Henry Wise Wood
BORN: near Monroe City, Missouri • 31 May 1860
DIED: Calgary, Alberta • 10 June 1941
In every generation since Confederation, the vast Canadian prairie has produced a political person¬ ality who defined the times. Louis Riel and Tommy Douglas, for example, were each larger-than-life characters who dominated their respective eras.
When impact rather than myth is measured, however, the most influential of them all was a modest, oft- forgotten farmer who did not arrive in Canada until his forties.Henry Wise Wood was already a successful cattle rancher when he came to Canada in 1904 from Missouri.
He had worked his parents’ land for several years, but as the head of a growing family he wanted to earn his own prosperity and security. The Alberta prairie was the “Last Best West” in North America, and Wood’s was the final generation to break new ground and join in Canada’s wheat boom.
Wood joined the United Farmers of Alberta when it was founded in 1909. He had observed with interest the power that American populist organizations had exerted on behalf of farmers, and he was suspicious of the influence that banking and manufacturing inter¬ ests wielded in the Alberta government. In 1915 the mature, tall, almost completely bald farmer who had just become a British subject was elected vice-president of the UFA. A year later he was president.
The new leader soon learned that though crops were plentiful and demand was high, many Alberta farmers still struggled to make a living. This incongruity squared perfectly with Wood’s long-held belief that farmers were systematically exploited by other social groups.
In search of a general approach to this problem, Wood read widely, trying to develop a theory of social relations that might help farmers get their due. He was attracted by the notions of class in the writings of Marx, but his progressive Christian upbringing and commitment to democratic government made him uncomfortable with Marx’s class conflict solution.
As an alternative, he gradually developed a model of political decision-making he called “group government,” in which groups organized by economic interest would meet and govern in the interests of all. Conflict, in his scheme, was to be replaced by cooperation.Farmers found group government a compelling concept and the UFA president a compelling leader.
Wood’s personal reputation grew to the point where he was widely viewed as the most powerful man in Alberta, and pressure mounted for him to lead the UFA into electoral politics. In 1919 the UFA did jump into politics, with reform of the system as its stated goal. In a province dominated by agriculture, the movement was an immediate success at the polls.
In 1921 the UFA won a majority victory, and it remained in power until 1935. Wood declined an invitation to head the government; he was content, it seems, to be the philosophical leader of the move¬ ment and to maintain his position outside the political arena.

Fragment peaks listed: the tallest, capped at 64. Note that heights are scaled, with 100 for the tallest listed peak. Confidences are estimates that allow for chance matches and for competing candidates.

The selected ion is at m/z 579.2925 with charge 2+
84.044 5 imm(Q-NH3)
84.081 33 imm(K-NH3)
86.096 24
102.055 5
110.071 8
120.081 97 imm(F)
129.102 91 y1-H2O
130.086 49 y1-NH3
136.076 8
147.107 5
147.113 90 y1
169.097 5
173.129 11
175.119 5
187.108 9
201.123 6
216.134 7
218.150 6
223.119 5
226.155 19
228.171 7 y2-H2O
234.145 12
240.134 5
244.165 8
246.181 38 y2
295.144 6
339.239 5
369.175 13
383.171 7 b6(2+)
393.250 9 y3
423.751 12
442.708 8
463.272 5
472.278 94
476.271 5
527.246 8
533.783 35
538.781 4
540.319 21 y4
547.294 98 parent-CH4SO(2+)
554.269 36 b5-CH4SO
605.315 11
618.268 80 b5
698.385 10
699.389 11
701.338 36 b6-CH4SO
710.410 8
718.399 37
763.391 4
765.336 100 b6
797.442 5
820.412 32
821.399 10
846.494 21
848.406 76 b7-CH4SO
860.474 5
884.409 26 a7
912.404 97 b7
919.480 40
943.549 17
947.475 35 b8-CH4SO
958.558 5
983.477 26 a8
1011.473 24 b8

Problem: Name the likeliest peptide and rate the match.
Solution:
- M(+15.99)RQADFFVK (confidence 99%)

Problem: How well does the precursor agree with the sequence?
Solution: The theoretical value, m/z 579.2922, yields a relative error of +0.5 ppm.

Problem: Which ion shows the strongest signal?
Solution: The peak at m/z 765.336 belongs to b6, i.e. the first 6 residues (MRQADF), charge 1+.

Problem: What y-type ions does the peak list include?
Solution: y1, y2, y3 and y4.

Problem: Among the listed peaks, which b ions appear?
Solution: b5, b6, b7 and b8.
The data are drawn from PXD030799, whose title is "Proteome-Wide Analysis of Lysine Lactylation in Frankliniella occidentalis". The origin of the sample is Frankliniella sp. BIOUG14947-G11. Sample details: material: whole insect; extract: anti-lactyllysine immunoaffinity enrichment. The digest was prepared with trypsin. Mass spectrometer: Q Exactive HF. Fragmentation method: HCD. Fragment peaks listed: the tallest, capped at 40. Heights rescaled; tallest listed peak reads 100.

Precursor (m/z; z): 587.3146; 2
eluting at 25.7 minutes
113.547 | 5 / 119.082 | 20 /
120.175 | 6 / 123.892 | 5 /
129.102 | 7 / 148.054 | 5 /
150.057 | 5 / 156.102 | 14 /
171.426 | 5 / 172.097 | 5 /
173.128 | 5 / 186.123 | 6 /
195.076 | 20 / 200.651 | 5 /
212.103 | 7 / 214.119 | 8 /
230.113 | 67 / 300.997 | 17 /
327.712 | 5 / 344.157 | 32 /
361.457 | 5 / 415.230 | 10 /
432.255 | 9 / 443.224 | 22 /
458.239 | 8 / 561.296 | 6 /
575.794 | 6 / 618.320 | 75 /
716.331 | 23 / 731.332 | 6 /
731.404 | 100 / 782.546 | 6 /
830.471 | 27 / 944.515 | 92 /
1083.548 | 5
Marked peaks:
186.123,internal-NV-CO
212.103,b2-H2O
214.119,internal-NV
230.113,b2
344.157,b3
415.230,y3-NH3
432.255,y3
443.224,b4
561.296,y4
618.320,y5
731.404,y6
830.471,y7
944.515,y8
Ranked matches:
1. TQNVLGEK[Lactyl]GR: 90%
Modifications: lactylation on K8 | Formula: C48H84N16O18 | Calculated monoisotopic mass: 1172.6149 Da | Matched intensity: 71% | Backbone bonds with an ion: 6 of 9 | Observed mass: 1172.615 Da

He also remained in the background when the Progressives, a loose coalition of farmers mainly from Alberta and Ontario, won sixty-five seats in the federal election of 1921. Wood helped shape the platform for the new party and directed his well-organized UFA locals to support it.When it finished second behind Mackenzie’s King’s Liberal Party, the outlook seemed bright for the reformers both in Ottawa and in Alberta.
But radical change was not to be. The Progressives heeded Wood’s advice and refused to become the official Opposition; by the next election, the party was fatally split by King’s wooing of the moderates. It disappeared completely within a few years.
Back in Alberta, the UFA, once in power, made little effort to change the way the political system worked. “Group government” was never seriously considered, and soon the UFA appeared almost indistinguishable from the Liberals or the Tories.
Wood remained in charge of the farmers’ movement and turned his attention to the major postwar concern of Alberta grain growers in the 1920s: the marketing of wheat. When efforts to get both the federal and the provincial governments to regulate sales failed, Wood helped create the Alberta Wheat Pool—a farmer-owned cooperative that kept the sale of the crop in the hands of producers.
By the time he retired from the UFA in 1931, he was, according to his biographer, the “uncrowned king of Alberta.” The description was an apt one. Wood single- handedly established the farmers’ movement as a dominant force in prairie politics for twenty years.
More important, he changed the rules of Canadian politics for good. Though his group government idea—a rare, made-in-Canada political invention—never got off the ground, he helped smash the traditional parties’ hold on power in the West.
In Alberta, and also in Ottawa, a rich tradition of third- party protest had been established. No longer could the central Canada—based parties take the West for granted. Social Credit, the CCF, the NDP, and the Reform Party all inherited the tradition Wood began, and provincial and federal politics would never be the same.